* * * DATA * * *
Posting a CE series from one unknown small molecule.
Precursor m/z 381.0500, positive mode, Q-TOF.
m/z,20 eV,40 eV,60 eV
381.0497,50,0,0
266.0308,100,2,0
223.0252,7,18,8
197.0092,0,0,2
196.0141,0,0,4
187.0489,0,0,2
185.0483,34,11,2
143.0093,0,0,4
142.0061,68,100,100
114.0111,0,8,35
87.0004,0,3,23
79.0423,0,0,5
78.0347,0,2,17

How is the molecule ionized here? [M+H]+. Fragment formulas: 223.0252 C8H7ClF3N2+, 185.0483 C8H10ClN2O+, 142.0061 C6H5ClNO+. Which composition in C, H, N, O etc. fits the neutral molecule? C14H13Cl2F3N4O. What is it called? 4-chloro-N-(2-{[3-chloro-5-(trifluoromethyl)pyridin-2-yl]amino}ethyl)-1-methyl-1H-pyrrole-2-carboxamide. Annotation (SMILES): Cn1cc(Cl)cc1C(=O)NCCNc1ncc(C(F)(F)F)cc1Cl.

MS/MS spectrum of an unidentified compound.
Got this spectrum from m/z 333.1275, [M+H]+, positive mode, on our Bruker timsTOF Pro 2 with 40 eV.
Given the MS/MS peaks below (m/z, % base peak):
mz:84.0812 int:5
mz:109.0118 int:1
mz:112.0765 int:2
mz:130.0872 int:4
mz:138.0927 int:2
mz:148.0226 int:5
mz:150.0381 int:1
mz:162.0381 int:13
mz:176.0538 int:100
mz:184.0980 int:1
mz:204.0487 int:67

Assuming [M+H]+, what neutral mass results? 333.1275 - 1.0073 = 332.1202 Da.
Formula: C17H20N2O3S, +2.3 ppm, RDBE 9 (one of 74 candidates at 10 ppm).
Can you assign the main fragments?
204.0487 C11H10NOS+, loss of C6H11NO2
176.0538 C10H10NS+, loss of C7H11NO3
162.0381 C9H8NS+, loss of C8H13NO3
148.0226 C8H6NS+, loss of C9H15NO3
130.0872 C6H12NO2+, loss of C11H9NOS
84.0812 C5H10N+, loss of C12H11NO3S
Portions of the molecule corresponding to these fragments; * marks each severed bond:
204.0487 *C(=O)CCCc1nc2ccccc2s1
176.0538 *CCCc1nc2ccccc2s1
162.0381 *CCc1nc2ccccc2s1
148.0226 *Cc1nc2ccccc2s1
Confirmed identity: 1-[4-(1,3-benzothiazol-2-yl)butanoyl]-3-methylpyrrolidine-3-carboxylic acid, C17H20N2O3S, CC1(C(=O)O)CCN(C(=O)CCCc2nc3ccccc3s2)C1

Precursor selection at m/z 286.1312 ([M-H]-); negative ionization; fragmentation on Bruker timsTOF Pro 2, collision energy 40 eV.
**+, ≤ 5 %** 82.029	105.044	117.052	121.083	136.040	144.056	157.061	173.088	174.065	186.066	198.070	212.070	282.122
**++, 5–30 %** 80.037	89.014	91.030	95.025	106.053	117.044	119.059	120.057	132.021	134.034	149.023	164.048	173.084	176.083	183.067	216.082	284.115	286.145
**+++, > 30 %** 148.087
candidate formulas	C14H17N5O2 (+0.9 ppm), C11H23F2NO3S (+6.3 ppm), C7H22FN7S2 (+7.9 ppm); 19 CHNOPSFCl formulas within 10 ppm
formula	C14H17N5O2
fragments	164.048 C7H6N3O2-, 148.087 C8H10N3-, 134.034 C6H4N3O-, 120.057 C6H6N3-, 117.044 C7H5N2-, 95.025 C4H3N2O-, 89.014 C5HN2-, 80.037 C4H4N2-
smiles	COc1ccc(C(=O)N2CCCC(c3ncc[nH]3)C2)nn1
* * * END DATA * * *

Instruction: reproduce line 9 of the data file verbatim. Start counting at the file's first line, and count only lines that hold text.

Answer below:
187.0489,0,0,2